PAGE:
AUGUSTA — Social service organizations are concerned that some of their clients with mental illness may be harmed by state rule changes that would create new requirements for those who manage the patients’ support services.

“It’s these preventive services that are keeping people out of the homeless shelters, the jails and the hospital emergency rooms,” said Betsy Sweet, an advocate with the Behavioral Health Community Collaborative, which represents mental health agencies at the State House.

But Mary Mayhew, commissioner of the Department of Health and Human Services, said the changes are simply about aligning patients with the most appropriate services. Starting April 8, people with mental illness – except for those with schizophrenic disorders or who successfully convince the state that their services should continue – will be barred from what are known as Section 17 community support services provided for the mentally ill under Medicaid. The federal program is operated by the states and funded with a blend of federal and state money.

“There are a number of individuals whose needs are not at the level of intensity that should exist for them to receive Section 17 services,” Mayhew said.

Under Section 17, services are not capped and people can receive an unlimited amount of help.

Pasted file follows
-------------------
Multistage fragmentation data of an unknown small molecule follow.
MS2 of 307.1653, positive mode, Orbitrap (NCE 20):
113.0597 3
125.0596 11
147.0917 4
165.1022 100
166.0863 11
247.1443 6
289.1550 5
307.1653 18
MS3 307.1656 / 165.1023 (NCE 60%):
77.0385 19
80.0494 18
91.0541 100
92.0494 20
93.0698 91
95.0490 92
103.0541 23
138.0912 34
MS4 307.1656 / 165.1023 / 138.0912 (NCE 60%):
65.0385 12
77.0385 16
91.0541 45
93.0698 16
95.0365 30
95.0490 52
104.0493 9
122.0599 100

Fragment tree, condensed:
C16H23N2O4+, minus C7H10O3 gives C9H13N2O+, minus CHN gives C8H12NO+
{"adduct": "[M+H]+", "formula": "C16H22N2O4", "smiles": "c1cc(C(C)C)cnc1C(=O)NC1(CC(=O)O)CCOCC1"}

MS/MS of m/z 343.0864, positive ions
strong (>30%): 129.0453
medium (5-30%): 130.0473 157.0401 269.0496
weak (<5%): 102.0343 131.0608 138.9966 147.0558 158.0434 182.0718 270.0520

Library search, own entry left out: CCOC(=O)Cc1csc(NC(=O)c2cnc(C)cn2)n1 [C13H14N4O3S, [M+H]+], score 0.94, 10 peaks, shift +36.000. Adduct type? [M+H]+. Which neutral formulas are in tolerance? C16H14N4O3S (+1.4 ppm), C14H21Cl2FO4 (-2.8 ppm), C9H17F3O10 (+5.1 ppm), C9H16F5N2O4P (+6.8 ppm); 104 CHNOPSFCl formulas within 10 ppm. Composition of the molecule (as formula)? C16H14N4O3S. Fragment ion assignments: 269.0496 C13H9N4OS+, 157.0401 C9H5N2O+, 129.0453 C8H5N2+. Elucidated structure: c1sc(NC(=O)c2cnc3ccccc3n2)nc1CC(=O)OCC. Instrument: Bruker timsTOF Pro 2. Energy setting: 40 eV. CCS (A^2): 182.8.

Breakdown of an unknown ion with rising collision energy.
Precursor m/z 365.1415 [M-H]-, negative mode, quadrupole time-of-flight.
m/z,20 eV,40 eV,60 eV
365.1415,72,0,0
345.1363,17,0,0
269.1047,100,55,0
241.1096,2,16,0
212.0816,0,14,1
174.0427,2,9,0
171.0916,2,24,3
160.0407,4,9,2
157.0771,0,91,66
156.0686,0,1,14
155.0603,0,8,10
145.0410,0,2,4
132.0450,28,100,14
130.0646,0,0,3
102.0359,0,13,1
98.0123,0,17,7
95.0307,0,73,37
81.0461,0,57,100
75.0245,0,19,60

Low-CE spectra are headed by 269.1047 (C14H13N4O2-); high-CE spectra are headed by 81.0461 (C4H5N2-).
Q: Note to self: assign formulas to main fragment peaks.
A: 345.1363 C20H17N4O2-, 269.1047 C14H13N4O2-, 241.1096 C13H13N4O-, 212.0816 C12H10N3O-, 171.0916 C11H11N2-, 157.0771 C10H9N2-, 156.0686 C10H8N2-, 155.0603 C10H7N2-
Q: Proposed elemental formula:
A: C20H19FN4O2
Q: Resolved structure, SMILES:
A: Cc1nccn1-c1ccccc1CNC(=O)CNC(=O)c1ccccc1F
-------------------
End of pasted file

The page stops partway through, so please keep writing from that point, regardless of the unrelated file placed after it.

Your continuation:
Some people deemed not eligible for the Section 17 services would be transferred to “behavioral health homes” where certain services are limited to one to two hours per month.


Mayhew said people who need the help will still be able to receive it, and could receive Section 17 services by having a physician write a letter to DHHS explaining why the services are necessary.

Mayhew didn’t have an estimate of how many Mainers would be affected, but Sweet believes it would be about 8,000 people.

Sweet said the community support services include having someone stay on top of chronic conditions and help people live their daily lives. For example, a person with severe depression might need a case manager to remind them to take their medications, go grocery shopping and keep their therapy appointments.

“There are a lot of people who could be falling through the cracks” without the support, she said.

Sweet acknowledged that some people currently receiving Section 17 services might not need them, but she said DHHS is trying to find those people in a clumsy way that is sowing confusion.

“They are taking an ax to this, when what they need is a scalpel,” she said.


Mayhew said the changes are “not a budget initiative,” and it’s unclear whether they would save the state money.

She said having case managers provide extensive daily life services for people who don’t need it is in some cases encouraging a dependency on those services.

“This is about what level of case management is clinically appropriate,” Mayhew said. “In some cases, we are creating dependencies by providing Section 17 services over a long period, which is counterproductive for their recovery.”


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